Not turning to check behind before changing lanes
Having other drivers honk or pass regularly
Situations to look out for:
Trouble with vision or hearing. Problems seeing lane lines or pedestrians, overlooking stop signs, or misjudging the speed of oncoming traffic are signs of vision or hearing concerns. Other signs include discomfort with glare or driving at night.
Inability to twist or turn easily. Arthritis and stiff muscles can make it painful to turn and look when needed. This can lead to trouble when backing up, changing lanes, or merging with traffic.
Medication use. Many medicines can slow thinking and response time. Drugs for depression and anxiety can have these effects, as can sleeping pills and medicines for heart conditions, colds, and allergies.
Dementia. At “early” stages, many individuals can still drive safely. Ask the doctor about a driving skills evaluation by an occupational therapist.
Relying upon a passenger for help. If your relative requires assistance to drive safely—for example, to see if anyone is in the adjacent lane before changing lanes—they should not be driving.
Two or more tickets in the last two years. Consider tickets a yellow warning light. Common infractions include poor parking, running a stop sign, or driving the wrong way on a one-way street.
Two or more accidents in the past two years. Parking lot and sideswipe accidents indicate driver error. Poor depth perception also causes older adults to have a very high rate of left-turn accidents.
If you are an older adult with concerns, or family or friends who are expressing concerns, you may want to download the American Automobile Association’s “Drivers 65 Plus” self-assessment.
Aging undeniably brings changes that can impair driving abilities. These changes arrive earlier for some than for others. If you have concerns about a loved one’s driving, there are many ways they can compensate. Rather than stop driving altogether, here are some things they can do to become a better and safer driver:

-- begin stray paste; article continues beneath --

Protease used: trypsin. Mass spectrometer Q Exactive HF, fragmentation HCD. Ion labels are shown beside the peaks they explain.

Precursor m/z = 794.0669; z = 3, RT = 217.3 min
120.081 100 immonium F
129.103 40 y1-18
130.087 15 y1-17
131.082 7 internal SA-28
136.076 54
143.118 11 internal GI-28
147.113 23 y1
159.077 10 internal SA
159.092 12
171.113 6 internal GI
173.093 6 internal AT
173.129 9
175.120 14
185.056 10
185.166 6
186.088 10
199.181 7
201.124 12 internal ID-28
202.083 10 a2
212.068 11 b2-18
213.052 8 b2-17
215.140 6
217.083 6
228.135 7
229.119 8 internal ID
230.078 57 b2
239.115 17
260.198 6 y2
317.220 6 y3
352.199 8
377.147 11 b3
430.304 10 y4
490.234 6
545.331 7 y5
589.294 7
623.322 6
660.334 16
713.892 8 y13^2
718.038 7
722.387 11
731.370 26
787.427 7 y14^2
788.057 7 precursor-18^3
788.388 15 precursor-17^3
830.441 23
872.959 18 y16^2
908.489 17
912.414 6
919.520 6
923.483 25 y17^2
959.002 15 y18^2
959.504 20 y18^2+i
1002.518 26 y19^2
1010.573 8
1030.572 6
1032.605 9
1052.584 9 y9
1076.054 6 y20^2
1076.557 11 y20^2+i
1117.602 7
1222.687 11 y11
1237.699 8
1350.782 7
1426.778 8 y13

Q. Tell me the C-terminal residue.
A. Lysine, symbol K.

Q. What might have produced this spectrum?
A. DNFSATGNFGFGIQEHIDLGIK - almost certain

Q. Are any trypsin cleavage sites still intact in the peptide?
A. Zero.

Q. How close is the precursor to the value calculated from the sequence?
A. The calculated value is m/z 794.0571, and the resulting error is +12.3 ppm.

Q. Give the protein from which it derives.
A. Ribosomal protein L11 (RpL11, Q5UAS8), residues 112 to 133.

Take a refresher course. Classes are available online. They teach everything from the latest changes in the law, to things you can do to reduce distractions, take advantage of new safety technology, and driving tips to avoid the most dangerous situations for senior drivers. As an added benefit, your relative may even earn discounts on their car insurance for taking these classes. Check out:
American Automobile Association’s “Roadwise Driver”
AARP’s “Smart DriverTM“
Or get an in-person assessment with an occupational therapist or a licensed driving instructor.
Modify driving habits. Many simple changes can greatly reduce the chance of an accident. For example:
Avoid rush hour.
Drive only during the day if nighttime glare is a problem.
Turn off the radio to improve concentration.
Plan your route ahead of time so you aren’t navigating on the fly.
Do stretching exercises. Keeping the neck and trunk flexible is important for looking back to verify it’s safe to change lanes. Or when parking the car.
Adjust the car to fit. Every time the driver gets in the car, they should check that the rear-view and side-view mirrors are positioned for maximum visibility. The seat of the car should be high enough that the driver’s eyes are at least three inches over the steering wheel. The seat belt should fit tight across the chest and lap.
Learn to use safety features. Adaptive cruise control monitors the speed of the vehicle relative to the car in front. This increases the chance of responding in time to avoid a “rear-ender.” Back-up cameras and parking assistants are immensely helpful for reducing parking lot accidents caused by reduced ability to turn and look behind.
Address vision and hearing loss. Wear glasses as needed. Consider cataract surgery if nighttime driving is a problem. Similarly, wear hearing aids if hearing is a problem so safety cues about traffic and car difficulties are not missed.